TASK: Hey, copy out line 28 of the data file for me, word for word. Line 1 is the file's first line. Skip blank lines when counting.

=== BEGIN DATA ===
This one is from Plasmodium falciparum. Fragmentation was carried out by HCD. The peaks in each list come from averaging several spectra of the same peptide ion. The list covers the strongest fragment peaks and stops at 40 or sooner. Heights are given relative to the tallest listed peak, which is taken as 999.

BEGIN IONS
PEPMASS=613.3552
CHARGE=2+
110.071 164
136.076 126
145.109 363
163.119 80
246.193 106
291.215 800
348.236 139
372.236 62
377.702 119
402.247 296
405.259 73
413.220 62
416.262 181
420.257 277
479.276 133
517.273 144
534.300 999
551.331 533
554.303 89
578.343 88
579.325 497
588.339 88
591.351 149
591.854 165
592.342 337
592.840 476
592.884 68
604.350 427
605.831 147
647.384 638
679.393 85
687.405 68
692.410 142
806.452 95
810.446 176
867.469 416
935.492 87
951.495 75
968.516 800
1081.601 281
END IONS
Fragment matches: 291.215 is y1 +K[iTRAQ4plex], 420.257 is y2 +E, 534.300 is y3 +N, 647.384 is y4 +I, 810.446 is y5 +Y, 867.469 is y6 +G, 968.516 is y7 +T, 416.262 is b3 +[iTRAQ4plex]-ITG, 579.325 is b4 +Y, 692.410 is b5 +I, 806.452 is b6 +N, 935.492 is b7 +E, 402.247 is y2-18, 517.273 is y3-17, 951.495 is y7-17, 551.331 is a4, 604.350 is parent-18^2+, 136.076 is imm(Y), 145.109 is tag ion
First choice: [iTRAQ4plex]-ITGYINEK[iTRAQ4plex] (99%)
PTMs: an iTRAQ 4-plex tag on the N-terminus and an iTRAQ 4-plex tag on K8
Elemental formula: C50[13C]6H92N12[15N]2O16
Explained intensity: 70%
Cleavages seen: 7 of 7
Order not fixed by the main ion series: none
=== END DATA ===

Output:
591.854 165